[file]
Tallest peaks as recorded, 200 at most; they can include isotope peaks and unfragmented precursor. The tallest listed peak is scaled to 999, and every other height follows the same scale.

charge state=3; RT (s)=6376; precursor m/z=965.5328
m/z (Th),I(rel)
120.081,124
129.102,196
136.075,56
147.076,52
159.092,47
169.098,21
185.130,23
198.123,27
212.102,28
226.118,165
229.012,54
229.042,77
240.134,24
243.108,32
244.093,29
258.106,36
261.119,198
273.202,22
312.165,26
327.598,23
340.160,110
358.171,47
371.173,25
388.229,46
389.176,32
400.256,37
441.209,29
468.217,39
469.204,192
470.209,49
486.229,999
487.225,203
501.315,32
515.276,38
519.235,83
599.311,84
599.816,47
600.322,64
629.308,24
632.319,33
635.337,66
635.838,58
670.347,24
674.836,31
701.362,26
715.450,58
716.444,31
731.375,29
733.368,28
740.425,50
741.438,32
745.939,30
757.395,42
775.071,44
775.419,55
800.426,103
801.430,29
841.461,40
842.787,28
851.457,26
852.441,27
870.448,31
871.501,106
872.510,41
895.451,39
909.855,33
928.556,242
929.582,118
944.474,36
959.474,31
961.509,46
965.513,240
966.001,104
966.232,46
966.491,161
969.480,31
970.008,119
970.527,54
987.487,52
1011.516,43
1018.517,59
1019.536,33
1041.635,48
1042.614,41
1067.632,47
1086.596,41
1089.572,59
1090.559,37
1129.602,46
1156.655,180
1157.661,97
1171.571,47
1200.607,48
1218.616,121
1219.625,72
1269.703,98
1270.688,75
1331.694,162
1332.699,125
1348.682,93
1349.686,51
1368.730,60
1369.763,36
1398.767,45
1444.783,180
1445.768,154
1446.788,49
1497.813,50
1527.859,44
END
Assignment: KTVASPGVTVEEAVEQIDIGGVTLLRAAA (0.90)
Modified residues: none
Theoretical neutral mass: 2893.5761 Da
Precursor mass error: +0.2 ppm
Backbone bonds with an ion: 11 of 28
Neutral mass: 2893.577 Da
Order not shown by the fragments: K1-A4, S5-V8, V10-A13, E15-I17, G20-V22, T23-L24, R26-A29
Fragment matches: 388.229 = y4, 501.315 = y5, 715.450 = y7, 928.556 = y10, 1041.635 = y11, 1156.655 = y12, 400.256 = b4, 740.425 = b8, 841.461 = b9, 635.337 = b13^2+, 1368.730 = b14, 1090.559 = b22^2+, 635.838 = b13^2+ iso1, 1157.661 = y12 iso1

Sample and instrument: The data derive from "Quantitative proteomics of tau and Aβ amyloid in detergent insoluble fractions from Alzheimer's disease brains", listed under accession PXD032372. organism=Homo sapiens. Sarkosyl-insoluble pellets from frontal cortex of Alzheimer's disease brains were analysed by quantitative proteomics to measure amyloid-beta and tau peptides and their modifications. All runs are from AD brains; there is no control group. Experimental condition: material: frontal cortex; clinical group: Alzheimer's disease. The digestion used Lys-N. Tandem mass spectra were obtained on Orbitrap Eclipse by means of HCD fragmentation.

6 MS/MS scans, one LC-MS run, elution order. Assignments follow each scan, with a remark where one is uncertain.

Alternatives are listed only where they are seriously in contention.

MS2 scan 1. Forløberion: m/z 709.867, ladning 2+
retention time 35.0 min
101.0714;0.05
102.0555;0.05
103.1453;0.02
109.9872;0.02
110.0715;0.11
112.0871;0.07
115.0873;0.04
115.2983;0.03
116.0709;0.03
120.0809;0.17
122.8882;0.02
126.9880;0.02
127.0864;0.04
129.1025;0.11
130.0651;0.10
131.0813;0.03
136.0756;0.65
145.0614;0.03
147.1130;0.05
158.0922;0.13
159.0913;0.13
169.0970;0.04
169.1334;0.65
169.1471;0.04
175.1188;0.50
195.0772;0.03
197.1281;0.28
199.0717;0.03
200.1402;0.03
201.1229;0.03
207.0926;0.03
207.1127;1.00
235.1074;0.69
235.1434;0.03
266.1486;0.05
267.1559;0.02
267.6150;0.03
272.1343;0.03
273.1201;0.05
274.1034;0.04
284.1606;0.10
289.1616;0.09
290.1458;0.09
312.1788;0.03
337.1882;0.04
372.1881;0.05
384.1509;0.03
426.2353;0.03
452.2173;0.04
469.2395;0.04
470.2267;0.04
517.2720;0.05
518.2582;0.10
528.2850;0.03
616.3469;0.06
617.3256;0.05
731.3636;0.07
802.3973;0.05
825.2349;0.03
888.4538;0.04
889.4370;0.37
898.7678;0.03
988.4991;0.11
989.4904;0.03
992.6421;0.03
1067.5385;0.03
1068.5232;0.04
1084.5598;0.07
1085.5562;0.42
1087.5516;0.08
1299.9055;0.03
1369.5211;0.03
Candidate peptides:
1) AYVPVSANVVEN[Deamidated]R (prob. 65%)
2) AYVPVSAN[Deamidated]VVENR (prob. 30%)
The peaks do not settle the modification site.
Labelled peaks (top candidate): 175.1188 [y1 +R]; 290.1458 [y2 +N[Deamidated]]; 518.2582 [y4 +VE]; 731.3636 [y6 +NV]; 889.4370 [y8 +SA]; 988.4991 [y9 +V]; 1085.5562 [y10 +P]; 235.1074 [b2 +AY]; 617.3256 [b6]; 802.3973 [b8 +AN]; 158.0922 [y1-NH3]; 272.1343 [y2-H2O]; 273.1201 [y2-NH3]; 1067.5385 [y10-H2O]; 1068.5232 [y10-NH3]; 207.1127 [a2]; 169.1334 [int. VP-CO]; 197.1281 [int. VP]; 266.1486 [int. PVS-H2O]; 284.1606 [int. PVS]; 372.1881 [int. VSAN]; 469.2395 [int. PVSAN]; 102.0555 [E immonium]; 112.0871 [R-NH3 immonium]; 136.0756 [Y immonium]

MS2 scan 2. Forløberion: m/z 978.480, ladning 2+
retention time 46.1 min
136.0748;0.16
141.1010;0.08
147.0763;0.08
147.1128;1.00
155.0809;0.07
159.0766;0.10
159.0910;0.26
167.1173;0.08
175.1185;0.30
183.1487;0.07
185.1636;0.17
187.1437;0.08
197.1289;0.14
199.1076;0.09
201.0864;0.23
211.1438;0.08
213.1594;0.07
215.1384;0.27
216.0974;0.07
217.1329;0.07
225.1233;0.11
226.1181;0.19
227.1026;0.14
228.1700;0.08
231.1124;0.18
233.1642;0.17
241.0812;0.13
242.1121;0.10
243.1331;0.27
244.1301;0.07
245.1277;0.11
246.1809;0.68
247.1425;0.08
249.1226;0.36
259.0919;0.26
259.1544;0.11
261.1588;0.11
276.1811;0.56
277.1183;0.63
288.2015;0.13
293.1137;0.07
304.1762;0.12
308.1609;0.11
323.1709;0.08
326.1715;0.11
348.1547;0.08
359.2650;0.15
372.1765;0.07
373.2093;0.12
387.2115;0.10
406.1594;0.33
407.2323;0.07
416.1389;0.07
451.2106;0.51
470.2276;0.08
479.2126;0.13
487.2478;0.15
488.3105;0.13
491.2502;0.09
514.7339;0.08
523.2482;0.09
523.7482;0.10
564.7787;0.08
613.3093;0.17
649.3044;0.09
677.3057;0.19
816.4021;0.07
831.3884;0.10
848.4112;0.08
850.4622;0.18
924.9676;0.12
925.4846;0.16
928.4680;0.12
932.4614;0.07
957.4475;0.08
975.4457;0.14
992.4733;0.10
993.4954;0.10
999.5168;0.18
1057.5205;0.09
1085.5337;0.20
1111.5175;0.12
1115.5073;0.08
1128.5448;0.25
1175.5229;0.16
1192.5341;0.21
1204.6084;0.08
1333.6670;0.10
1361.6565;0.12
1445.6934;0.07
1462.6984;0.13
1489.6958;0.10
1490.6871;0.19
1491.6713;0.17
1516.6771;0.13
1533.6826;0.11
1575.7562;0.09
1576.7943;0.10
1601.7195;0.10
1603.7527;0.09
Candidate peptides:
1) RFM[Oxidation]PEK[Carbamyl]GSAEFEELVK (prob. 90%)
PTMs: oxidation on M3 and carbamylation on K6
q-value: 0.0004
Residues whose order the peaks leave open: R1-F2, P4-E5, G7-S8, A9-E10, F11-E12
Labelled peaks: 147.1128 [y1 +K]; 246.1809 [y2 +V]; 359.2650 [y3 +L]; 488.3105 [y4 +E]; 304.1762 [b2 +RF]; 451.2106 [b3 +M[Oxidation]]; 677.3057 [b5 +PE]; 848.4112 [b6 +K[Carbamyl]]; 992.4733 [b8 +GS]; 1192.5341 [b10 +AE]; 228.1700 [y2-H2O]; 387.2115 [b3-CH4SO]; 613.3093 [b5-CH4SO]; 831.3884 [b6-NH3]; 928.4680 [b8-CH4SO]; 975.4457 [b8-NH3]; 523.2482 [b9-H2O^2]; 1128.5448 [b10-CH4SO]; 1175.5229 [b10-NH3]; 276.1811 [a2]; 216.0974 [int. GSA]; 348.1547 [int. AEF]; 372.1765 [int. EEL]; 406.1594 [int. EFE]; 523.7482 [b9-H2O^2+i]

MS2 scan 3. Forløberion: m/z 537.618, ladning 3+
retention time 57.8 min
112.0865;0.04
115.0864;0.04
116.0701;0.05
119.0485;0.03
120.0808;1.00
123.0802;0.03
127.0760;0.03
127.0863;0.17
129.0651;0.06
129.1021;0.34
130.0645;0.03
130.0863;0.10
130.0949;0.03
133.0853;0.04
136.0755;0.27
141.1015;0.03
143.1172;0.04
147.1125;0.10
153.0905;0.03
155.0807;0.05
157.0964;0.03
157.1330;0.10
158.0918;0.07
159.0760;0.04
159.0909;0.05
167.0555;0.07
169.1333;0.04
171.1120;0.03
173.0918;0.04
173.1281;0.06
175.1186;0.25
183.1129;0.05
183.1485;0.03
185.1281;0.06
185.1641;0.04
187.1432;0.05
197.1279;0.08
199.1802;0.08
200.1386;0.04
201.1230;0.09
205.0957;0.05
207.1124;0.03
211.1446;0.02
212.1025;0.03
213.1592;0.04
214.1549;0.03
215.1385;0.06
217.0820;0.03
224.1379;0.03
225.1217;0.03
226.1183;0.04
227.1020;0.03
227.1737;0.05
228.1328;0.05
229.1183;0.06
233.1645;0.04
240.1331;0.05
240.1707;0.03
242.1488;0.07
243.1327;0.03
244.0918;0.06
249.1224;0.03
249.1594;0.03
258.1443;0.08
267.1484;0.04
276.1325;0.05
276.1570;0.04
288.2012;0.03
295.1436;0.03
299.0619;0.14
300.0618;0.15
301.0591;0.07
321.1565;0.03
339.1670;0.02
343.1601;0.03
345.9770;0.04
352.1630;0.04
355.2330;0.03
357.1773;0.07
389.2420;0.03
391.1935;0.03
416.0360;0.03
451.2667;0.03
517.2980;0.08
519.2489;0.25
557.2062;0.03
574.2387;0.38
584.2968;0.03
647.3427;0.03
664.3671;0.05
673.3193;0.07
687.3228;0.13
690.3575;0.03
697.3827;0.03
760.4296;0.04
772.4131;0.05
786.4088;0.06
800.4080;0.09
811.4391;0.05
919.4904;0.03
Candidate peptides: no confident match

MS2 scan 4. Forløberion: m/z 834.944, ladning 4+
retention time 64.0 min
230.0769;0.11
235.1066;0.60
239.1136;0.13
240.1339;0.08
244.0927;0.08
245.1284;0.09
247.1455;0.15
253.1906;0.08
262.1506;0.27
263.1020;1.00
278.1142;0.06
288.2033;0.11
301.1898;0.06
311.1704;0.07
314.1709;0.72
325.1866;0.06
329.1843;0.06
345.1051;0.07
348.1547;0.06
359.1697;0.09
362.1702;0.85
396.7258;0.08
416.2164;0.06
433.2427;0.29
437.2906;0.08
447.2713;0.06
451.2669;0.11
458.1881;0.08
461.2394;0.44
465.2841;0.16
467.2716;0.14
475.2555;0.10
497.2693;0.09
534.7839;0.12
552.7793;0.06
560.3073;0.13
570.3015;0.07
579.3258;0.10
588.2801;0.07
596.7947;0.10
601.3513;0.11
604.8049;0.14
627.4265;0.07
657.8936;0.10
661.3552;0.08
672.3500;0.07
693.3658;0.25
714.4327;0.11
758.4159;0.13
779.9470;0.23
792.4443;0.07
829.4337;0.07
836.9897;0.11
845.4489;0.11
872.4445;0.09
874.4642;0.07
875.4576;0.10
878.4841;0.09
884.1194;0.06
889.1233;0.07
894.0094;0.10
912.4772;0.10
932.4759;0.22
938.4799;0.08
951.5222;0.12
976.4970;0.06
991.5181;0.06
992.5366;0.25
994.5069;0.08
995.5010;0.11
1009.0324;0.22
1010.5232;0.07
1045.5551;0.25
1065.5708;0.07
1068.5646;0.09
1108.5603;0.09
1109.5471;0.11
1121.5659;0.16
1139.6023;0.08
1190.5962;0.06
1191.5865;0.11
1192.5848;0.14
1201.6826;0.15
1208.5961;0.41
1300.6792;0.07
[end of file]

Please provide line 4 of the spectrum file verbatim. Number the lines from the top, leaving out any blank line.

120.081,124